Sunday, April 30, 2006

Chicken and Iran

The best thing I've got for you this weekend is my piece on calling people chickenhawks. There's also a link-rich post on Iran, and this Iran piece I wrote when I was tired.

Update: Here I enter a strongly anti-me comment thread. [link is dead]

Thursday, April 27, 2006

Two Americas at the Voting Booth

It's my new post at the Edwards blog, discussing long lines at urban polling places.

[Note from 2019: the Edwards blog has long since vanished, so the link has been removed and the story is gone.]

Saturday, April 22, 2006

The common good

I have a big thing on Mike Tomasky's big thing about the common good at the Ezra blog.

Saturday, April 15, 2006

Strategic voting and more

We've got a conference going on, so I put my piece on strategic voting up early. All you Brown kids, vote for Laffey!

Thursday, April 13, 2006

Disintermediation? right here.

Back when Ezra did his big Gore article, I wrote a response about how disintermediation (candidates taking their message straight to the people in a way that gets around the media filter, often by using the internet) wasn't anything particularly astonishing or unique to Gore.

JRE-TV is John Edwards' attempt at disintermediation, and it's pretty nicely done. The first episode is about John Edwards going to San Francisco to rally the hotel workers' union. There's some nice surprises, including Danny Glover and some old-time Bush-bashing. I'm looking forward to more of this.

Wednesday, April 12, 2006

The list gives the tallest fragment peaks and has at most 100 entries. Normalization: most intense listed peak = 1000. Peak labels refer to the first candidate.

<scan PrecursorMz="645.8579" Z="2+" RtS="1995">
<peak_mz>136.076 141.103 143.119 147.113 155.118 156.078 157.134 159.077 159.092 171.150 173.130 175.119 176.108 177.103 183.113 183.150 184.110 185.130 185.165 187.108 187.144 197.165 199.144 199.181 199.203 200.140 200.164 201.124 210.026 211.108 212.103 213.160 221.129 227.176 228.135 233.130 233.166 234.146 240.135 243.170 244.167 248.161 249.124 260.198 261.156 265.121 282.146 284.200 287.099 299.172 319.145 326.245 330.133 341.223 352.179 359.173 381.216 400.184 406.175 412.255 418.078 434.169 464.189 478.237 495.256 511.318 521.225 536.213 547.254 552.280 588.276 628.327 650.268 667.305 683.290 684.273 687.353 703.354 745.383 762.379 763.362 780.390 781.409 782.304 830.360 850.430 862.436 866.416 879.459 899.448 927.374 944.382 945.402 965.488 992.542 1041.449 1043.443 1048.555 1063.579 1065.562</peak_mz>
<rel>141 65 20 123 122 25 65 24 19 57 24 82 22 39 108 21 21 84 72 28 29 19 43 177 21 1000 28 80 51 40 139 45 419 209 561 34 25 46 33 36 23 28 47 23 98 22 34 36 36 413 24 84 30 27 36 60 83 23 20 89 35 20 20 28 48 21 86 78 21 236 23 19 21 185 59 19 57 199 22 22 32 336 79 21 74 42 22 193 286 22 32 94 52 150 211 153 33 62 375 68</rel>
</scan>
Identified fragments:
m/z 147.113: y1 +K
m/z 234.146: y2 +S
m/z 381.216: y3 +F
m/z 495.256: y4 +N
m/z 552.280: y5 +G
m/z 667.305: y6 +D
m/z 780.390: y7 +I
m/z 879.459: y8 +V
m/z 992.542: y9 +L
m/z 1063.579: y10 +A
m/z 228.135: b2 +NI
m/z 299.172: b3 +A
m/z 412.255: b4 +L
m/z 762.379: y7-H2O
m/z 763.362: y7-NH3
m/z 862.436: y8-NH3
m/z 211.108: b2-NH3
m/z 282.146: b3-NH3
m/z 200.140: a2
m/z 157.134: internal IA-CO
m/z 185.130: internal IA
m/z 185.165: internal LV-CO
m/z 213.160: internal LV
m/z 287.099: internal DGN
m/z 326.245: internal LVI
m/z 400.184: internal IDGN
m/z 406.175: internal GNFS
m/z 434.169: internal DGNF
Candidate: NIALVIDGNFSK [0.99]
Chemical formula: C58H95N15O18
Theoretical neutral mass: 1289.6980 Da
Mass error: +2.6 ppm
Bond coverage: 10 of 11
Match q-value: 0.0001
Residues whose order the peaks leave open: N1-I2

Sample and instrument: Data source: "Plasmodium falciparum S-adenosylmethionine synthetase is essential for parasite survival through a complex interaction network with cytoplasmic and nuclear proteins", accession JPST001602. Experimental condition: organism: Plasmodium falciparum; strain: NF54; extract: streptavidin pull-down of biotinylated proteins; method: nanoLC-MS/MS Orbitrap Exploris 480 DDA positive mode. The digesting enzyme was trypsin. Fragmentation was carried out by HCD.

Externalism and Intentionalism are compatible

In his argument against intentionalism, Matt Yglesias makes the conflation between semantic internalism and moderate intentionalism that wrongly turned me off from semantic externalism throughout my second year of grad school. Here are the views being regarded as incompatible:

semantic externalism: the belief that the meaning of a term is determined, in whole or in part, by factors external to the speaker.

moderate intentionalism: the belief that the meaning of a term is determined by the speaker's intention.

The key point is that externalism can apply to the contents of intentions too. When we're trying to determine the content of an intention, we might go to factors outside the speaker. Suppose I have an intention to kiss the cute girl whose name I didn't get at the bar the other night. Let's say her name turns out to be Jenny. Jenny has an identical twin, Katie, who wasn't there, but who would have created the exact same internal representations in me if she had been there in Jenny's place. So which girl do I intend to kiss? Obviously, Jenny. Now, there's nothing internal to me that differentiates between the two of them. But because of a fact external to me (that my mental representations were caused by Jenny and not Katie) I can still intend to kiss the one girl instead of the other. When I meet both of them, I may not know which one I am intending to kiss. But there still is a right answer.

If externalism can be true of the contents of intentions in this way, there's no problem reconciling semantic externalism and intentionalism. Just drop the externalist stuff into the content of the linguistic intention.

Tuesday, April 11, 2006

Empathy and imaginative resistance